The last few visible satellite frames show a nice-looking storm. Latest infrared satellite imagery shows Irene continuing to intensify with high cloudtops, mostly around and north of the current center fix (19.7 N 68.7 W).
The storm is not moving over the islands (Hispaniola and Cuba) and is not expected to. This leaves the door open to intensification as it moves west-northwest, then northwest as it is expected to encounter a weakness in the ridge over the Atlantic. The guidance models have shifted more east in the last two days, which is a change from where previous runs had Irene hitting Florida Friday into Saturday. Major guidance models - with the GFDL as an exception - have the storm remaining over the waters close to Florida and eyeing the Carolinas for a landfall. The GFDL has been persistant on a Florida landfall and is considered a outlier at the moment.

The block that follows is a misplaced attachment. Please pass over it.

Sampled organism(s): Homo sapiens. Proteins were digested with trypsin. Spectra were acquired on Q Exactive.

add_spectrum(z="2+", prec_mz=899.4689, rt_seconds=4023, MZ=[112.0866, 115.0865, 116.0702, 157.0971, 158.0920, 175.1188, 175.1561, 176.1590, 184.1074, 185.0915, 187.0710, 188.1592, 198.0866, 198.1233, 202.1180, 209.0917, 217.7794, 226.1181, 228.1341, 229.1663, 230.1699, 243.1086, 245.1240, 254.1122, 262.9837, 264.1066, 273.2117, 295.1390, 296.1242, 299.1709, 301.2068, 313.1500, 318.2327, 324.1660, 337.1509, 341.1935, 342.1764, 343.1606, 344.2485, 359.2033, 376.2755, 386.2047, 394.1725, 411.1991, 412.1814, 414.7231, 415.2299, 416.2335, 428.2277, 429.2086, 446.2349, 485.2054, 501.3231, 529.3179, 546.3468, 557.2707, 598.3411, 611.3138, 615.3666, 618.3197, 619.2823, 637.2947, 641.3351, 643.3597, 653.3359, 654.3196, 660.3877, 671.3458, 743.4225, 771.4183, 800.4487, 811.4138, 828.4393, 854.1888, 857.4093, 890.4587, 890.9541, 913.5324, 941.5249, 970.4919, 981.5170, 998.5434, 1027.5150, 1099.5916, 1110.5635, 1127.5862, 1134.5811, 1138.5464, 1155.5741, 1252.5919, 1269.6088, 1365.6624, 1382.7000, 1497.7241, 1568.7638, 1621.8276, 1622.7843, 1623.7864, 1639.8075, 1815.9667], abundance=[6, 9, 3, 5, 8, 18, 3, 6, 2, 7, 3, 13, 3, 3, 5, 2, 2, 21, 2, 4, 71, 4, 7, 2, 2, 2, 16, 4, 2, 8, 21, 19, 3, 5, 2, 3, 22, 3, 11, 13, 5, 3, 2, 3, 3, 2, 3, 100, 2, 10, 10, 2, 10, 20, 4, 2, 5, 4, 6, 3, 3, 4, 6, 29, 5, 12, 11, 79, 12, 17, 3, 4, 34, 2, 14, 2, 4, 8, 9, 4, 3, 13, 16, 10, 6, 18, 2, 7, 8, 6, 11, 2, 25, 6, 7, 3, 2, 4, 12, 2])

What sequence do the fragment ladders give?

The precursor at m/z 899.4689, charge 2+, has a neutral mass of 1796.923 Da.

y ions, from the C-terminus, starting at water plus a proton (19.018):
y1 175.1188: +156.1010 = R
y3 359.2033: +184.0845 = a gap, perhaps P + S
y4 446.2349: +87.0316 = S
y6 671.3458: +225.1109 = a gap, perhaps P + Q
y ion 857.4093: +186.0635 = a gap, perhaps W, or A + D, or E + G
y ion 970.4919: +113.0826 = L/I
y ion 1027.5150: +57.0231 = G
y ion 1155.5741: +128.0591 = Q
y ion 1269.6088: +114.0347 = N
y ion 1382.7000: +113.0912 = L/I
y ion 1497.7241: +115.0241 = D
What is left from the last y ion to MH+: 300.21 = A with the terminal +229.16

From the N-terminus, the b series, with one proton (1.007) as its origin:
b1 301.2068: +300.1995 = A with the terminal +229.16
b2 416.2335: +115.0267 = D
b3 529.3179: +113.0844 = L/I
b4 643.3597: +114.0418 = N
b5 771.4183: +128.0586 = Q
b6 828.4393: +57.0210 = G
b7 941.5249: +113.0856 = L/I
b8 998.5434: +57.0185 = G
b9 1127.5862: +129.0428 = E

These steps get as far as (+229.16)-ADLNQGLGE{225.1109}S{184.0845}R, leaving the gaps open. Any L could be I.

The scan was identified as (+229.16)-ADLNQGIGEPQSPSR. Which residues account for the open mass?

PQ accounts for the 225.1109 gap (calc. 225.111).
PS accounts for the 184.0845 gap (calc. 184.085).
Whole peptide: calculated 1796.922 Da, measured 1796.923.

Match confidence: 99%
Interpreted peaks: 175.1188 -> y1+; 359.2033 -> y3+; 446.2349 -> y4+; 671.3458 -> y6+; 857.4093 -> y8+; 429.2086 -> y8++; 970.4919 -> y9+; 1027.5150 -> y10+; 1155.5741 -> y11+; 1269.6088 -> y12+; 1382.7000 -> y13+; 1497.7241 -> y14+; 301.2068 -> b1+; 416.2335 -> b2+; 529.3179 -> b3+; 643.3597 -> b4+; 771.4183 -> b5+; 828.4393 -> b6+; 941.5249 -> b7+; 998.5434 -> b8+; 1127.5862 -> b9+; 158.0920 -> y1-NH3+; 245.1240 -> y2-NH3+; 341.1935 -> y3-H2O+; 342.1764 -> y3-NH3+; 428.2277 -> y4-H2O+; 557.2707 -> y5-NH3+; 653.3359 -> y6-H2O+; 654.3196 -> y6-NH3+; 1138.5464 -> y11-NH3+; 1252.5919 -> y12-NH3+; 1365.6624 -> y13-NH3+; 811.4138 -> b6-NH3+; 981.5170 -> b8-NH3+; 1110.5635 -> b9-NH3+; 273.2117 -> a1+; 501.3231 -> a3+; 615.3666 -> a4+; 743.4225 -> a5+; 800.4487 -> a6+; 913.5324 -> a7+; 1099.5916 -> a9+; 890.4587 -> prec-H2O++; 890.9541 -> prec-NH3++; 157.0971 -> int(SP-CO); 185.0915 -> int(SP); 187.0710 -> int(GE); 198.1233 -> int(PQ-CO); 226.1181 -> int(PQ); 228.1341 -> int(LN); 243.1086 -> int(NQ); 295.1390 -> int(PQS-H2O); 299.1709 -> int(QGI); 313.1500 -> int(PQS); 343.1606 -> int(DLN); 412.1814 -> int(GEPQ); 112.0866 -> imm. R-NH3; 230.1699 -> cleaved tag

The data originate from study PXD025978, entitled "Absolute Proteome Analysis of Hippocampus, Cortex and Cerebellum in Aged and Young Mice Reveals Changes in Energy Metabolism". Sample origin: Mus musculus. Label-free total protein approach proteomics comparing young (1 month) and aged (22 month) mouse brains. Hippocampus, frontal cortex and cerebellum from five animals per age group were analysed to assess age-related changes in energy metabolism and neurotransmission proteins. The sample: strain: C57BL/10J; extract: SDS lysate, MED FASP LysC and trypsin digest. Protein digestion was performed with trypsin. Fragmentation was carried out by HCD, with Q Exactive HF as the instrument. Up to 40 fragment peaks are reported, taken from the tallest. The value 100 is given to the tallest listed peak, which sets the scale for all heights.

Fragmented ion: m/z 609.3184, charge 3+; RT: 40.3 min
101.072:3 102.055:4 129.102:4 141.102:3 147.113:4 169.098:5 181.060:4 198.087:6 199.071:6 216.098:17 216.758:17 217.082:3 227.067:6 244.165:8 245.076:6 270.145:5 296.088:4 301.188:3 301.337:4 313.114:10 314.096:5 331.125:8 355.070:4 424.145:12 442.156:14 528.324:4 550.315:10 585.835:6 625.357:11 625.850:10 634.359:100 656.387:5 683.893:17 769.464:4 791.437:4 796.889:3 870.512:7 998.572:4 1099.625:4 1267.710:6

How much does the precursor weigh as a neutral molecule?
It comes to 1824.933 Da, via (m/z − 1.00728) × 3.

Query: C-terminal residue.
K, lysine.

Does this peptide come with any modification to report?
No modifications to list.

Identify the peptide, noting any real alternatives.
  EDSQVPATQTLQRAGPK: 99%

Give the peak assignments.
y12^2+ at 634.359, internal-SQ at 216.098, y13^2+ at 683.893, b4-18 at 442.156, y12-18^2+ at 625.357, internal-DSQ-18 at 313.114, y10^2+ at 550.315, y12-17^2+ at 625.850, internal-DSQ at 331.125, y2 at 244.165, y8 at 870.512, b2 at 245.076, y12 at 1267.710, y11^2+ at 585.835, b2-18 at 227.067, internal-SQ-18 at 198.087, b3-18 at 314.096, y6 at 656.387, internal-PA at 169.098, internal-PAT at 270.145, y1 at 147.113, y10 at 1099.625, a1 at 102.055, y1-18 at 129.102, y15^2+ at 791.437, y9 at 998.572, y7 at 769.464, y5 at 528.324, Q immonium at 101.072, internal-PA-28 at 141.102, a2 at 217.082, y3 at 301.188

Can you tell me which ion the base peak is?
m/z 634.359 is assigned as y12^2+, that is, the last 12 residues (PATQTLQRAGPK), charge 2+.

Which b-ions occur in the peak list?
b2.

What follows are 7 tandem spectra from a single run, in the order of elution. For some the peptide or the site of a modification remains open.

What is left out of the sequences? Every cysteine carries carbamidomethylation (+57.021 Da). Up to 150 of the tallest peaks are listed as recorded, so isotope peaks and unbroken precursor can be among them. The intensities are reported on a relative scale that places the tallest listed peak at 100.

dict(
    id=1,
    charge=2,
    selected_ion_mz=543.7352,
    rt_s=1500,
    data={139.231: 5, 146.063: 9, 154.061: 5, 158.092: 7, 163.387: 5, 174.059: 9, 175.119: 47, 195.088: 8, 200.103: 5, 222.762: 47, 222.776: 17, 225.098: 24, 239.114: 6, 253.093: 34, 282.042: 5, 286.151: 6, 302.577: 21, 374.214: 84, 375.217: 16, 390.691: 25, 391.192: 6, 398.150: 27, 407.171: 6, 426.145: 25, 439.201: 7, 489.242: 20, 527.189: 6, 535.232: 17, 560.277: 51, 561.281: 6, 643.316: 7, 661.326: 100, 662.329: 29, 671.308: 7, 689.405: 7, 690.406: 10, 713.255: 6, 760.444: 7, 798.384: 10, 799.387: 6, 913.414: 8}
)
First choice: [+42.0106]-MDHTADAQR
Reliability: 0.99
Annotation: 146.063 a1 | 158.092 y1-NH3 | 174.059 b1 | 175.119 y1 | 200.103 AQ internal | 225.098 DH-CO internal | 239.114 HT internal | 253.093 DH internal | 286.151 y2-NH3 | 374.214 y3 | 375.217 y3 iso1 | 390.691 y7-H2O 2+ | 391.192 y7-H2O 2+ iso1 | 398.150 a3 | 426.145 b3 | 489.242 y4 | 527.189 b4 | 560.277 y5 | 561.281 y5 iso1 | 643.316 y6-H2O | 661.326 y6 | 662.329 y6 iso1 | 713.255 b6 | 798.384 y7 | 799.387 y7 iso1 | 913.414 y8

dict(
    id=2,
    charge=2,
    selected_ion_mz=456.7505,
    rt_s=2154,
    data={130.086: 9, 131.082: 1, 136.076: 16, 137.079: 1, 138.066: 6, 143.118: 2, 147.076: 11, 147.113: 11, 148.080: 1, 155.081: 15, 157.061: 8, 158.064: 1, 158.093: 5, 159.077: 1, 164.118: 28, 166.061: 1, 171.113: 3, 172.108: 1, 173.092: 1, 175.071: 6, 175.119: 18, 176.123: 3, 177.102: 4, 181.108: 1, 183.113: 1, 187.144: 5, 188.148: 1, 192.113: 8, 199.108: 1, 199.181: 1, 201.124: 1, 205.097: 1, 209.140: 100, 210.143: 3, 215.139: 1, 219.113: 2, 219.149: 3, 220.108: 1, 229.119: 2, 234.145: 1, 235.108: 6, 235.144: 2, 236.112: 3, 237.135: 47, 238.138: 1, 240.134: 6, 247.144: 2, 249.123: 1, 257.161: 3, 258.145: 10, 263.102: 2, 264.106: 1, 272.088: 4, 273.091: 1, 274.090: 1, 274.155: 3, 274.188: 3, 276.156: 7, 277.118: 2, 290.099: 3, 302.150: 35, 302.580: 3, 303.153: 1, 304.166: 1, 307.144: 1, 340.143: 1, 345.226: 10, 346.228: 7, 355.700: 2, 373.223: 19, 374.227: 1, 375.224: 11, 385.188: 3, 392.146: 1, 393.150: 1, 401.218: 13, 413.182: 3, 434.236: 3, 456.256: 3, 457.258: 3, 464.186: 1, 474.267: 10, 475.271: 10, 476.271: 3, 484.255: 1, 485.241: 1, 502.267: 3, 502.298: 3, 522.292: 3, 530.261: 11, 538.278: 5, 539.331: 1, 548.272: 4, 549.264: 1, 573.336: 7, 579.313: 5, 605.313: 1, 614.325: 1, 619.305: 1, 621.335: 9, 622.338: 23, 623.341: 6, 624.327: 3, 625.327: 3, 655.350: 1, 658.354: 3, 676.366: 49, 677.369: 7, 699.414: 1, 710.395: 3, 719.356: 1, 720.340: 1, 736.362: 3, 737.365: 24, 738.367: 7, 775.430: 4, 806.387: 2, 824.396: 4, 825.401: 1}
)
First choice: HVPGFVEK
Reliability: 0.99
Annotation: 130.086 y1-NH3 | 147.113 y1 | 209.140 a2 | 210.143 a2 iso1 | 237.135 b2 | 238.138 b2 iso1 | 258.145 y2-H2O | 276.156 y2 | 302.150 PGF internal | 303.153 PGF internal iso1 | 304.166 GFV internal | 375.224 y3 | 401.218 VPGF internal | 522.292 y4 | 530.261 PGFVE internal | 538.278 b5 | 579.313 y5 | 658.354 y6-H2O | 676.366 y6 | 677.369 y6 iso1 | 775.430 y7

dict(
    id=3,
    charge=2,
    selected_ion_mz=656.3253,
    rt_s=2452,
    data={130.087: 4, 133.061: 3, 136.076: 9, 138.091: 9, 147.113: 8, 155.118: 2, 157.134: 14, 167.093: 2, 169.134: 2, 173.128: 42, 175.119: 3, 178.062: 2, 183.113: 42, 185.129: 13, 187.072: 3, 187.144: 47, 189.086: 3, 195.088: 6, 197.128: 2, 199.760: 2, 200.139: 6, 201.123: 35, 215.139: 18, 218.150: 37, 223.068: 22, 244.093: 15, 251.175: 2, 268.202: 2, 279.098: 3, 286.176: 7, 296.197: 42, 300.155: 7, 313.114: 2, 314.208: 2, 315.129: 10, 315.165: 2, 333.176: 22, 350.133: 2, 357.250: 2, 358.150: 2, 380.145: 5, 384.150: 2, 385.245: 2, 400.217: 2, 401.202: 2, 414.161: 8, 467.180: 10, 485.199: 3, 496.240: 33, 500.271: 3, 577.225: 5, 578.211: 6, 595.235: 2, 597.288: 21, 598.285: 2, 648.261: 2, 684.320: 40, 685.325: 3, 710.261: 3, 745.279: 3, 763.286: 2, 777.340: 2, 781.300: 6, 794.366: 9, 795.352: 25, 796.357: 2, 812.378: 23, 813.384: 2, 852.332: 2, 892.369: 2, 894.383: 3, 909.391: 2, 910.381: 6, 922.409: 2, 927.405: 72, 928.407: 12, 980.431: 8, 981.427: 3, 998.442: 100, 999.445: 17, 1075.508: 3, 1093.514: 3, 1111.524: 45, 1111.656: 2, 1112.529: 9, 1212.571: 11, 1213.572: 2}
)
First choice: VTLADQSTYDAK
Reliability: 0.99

|Southwest Florida Water Management District|
As this storm remains over the open waters, my fear is rapid intensification. This is especially the case as Irene reaches the Bahamas. With water temperatures in the low 80s (pushing 85 in some spots), good outflow, no immediate threat of dry air intrusion, and very little shear, I don't see any reason for it not be a category three or four hurricane. This storm has the capability of being a monster TC and needs to be watched.
I've had a lot of friends from Florida ask me about this storm in the last couple of days and, of course, have not been able to give solid answers. With the storm at least five days from Florida and another day or two from the Carolinas, I don't trust the models this far in advance. I think the chances of a Florida impact are lower now, but I wouldn't completely rule it out. People in the NHC cone of error - from south Florida to North Carolina - need to keep an eye on Irene.
I'll post more on this storm in the coming days. Keep tabs on my Twitter account (twitter.com/daweathaman) for the latest.